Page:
Learned lesson favors peace
I have written pieces about the futility of war before, and I was pleased to see, "A Canadian's view" in the June 8 issue of the Duluth News Tribune.
He ended his piece with words spoken by President Franklin Roosevelt, my first American president whom I remember fondly, when he spoke at Kingston, Ontario, in 1938, speaking to Canada's 150th birthday. He said about American and Canadian relations (and every word is still true):
"We as neighbors are true friends, because we maintain our own rights with frankness, because we refuse to accept the twists of secret diplomacy, because we settle our disputes by consultation," he said. "We seek to be scrupulously fair and helpful, not only in our relations with each other, but each of us at home in our relations with our own people."
He could have added, since 1812, when both countries learned a costly lesson.
Today, Canada and the United States share a lengthy border. Relations are good since the only war, 1812. It was difficult to say who winners and losers were of that relatively brief war between England and the U.S. However the American Indians were most definitely losers because they had joined the Canadian side and had little "fight" left to stop the western expansion.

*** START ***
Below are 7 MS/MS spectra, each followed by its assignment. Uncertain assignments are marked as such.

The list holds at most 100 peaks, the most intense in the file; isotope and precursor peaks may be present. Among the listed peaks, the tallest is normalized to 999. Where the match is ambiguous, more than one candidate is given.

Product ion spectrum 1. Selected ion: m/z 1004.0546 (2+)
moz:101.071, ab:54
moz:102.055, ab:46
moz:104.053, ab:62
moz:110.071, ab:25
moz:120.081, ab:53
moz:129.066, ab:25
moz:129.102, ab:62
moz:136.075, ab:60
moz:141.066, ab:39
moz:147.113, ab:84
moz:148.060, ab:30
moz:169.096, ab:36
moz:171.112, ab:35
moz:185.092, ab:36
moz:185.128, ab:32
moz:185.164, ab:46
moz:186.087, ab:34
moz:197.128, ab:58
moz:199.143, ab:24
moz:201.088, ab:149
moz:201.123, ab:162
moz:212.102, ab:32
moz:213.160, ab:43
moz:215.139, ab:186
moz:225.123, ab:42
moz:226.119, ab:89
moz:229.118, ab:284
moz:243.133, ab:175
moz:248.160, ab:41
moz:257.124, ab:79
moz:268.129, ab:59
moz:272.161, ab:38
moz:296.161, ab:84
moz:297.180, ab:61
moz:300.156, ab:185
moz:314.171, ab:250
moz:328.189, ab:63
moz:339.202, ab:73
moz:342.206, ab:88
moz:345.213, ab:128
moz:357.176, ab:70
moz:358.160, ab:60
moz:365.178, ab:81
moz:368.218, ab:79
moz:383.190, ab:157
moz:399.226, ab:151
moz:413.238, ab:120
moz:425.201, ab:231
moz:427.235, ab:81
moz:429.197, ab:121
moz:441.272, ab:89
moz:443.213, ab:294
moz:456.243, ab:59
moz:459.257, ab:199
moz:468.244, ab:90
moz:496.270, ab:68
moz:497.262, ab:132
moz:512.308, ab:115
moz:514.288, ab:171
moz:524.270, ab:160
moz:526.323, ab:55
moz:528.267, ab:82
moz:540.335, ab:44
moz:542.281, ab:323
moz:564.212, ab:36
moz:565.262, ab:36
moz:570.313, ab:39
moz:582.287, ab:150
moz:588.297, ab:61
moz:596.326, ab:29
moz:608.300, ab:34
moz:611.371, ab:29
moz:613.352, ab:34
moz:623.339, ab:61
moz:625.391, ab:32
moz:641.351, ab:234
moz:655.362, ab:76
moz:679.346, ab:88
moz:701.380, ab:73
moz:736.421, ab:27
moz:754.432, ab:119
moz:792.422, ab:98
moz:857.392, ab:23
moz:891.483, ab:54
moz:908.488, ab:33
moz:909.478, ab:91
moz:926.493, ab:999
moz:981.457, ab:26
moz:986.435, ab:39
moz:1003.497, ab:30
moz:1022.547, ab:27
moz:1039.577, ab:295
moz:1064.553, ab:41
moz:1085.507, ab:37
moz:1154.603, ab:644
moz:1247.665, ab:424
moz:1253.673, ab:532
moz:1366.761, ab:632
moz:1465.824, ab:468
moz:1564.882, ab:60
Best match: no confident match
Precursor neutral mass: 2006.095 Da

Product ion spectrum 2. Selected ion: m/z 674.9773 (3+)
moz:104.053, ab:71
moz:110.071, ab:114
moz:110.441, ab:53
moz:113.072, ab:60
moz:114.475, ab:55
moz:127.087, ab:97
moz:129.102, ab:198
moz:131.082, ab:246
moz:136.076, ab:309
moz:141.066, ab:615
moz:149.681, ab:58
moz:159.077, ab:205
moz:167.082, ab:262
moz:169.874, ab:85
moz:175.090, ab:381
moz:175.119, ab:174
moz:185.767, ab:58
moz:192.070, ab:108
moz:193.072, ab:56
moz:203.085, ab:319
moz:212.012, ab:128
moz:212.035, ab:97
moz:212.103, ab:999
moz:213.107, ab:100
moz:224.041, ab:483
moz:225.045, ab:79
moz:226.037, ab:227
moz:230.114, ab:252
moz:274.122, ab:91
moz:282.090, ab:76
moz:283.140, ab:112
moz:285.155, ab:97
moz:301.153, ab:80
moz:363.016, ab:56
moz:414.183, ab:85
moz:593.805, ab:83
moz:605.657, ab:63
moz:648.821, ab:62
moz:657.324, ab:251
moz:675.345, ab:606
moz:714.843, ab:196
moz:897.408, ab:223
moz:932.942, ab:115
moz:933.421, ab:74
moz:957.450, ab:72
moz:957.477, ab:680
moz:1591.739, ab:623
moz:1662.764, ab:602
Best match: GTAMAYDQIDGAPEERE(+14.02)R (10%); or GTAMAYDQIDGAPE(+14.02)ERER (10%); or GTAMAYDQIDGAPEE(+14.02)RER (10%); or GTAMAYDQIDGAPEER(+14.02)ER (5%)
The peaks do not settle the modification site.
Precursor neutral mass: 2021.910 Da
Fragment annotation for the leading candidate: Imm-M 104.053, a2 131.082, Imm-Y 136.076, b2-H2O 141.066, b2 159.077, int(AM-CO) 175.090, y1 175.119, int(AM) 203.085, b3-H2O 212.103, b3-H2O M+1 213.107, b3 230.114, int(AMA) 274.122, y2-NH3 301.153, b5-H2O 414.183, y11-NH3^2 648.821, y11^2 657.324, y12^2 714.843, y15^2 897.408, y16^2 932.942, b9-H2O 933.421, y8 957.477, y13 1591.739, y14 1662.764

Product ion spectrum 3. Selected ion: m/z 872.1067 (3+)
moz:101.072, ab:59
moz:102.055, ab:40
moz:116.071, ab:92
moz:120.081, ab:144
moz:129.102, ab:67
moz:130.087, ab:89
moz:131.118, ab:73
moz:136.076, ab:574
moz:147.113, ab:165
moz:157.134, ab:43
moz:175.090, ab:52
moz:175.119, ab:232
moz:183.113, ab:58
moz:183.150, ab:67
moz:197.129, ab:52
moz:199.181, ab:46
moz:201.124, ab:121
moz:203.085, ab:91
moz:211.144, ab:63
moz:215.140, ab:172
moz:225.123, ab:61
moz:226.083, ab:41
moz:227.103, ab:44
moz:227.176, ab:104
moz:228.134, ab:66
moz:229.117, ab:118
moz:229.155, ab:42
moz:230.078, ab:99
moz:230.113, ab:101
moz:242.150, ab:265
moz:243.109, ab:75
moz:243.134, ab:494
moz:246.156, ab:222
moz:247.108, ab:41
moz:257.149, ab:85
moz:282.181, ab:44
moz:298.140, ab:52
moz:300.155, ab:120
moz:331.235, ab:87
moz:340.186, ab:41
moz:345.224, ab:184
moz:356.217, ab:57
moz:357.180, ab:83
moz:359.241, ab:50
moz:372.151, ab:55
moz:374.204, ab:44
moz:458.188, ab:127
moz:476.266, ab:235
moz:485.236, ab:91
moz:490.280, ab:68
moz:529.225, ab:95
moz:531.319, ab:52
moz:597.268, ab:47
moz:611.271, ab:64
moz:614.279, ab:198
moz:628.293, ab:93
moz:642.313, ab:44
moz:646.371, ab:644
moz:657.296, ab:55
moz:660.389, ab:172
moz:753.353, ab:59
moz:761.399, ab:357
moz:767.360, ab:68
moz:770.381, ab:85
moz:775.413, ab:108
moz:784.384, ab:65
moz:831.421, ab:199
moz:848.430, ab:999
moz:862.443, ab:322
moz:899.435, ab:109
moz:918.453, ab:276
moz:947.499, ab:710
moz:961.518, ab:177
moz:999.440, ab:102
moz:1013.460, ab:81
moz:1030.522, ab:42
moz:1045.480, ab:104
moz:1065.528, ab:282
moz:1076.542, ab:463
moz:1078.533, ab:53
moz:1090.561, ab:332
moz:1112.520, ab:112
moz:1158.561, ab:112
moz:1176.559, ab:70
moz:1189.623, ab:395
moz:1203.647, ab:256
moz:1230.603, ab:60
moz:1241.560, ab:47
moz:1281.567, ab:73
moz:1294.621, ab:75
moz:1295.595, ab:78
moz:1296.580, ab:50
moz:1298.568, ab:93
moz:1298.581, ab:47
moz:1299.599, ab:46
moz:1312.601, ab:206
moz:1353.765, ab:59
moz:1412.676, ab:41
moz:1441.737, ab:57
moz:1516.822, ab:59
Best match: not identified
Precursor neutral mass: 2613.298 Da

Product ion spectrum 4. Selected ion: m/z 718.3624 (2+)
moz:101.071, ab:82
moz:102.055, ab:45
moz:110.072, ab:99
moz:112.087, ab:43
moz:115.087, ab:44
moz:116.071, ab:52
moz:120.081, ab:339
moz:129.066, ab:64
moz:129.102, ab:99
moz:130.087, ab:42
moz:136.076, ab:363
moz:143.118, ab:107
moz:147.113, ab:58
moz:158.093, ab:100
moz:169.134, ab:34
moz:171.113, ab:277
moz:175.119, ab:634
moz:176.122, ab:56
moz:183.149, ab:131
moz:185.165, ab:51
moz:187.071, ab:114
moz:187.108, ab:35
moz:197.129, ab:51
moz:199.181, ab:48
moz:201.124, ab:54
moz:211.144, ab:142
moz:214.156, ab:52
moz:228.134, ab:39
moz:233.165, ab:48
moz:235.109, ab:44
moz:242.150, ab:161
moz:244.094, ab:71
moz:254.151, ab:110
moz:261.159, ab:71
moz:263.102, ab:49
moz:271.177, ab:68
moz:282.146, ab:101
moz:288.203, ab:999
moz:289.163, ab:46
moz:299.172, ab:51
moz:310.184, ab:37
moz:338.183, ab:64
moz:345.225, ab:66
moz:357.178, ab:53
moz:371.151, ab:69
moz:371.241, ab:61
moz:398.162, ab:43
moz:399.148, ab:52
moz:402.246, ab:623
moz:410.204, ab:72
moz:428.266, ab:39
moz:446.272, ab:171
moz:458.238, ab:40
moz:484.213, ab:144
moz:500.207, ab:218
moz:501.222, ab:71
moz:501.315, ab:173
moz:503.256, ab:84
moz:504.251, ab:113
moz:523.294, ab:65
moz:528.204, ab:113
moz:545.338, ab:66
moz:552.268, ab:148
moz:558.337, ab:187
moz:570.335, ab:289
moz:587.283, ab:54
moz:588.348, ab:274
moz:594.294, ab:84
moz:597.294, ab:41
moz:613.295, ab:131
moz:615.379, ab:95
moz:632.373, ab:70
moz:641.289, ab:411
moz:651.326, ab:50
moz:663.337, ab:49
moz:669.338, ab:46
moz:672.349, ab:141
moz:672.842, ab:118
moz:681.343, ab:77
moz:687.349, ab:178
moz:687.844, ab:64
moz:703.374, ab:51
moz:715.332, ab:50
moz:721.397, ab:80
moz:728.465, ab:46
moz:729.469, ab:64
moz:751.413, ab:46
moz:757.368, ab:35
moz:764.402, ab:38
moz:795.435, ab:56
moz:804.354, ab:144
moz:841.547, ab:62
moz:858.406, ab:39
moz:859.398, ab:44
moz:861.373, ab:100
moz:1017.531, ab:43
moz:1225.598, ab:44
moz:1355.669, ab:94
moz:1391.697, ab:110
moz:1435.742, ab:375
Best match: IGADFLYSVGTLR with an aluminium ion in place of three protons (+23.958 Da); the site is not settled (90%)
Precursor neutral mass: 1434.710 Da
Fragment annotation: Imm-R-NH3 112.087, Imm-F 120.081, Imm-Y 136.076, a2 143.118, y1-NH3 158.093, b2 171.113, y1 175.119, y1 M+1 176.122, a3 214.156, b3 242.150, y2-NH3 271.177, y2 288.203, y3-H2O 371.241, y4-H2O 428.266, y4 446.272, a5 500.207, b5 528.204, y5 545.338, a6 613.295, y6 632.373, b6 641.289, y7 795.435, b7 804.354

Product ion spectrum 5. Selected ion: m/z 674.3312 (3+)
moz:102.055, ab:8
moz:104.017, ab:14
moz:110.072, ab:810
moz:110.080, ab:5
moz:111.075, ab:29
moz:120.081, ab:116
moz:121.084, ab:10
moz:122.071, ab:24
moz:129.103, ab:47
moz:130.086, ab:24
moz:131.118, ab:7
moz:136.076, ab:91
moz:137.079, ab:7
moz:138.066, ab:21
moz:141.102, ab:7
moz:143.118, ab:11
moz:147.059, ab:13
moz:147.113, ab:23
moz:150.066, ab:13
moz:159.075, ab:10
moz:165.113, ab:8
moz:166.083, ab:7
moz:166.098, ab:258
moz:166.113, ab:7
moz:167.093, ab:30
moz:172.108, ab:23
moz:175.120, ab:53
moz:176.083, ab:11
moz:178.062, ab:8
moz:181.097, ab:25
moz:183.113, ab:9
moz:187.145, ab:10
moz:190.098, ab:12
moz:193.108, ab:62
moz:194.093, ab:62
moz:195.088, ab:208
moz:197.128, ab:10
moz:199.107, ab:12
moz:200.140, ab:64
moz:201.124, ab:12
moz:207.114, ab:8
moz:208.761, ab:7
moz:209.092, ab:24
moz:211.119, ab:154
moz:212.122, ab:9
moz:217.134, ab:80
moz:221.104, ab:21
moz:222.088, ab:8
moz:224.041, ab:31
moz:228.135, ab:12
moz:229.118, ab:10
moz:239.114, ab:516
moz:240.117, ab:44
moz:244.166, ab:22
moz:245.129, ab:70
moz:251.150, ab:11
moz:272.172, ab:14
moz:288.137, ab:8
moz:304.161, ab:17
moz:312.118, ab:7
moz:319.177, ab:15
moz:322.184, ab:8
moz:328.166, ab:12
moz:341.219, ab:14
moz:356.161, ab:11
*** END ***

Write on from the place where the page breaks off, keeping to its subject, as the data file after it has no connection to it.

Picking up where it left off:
But Canada, Mexico and the U.S. have maintained good relations in the newly-established borders. FDR said it best, that it would last indefinitely.
I mentioned earlier my fondness for FDR. His guidance now would help solve the decline in democracy, and expanding wealth inequality. FDR said in his economic bill of rights for Americans should contain decent work, world-class public education, affordable housing, guaranteed health care and retirement security.
Let's look at home today: According to Google statistics, our astronomical military debt keeps growing. In 2010, our military budget was around $700 billion. The total cost of the wars in Iraq and Afghanistan exceeds $1 trillion. In those two wars more than 6,800 Americans have lost their lives and over 40,000 have been wounded. Is that the answer or should we not be working instead for peace, justice and human dignity.
I hope for my five great-granddaughters, my three grandchildren and everyone in the world that we will discover that war is not the answer and will provide needed help for those who truly need it.
I'm closing with two quotes that were published in the Nov. 11 Denver Post Edition, by Mack McVay, a Vietnam veteran now living in Golden, Colorado, whose guest commentary, dismissed war better than I can.
One, written by Ernest Hemingway, states: "Never think that war no matter how necessary, nor how justified, is not a crime."
And one by the man who saw it up close and personal, Dwight Eisenhower, and stated bluntly: "I hate war, as only a soldier who lived it can, only as one who has seen its brutality, its futility, its stupidity."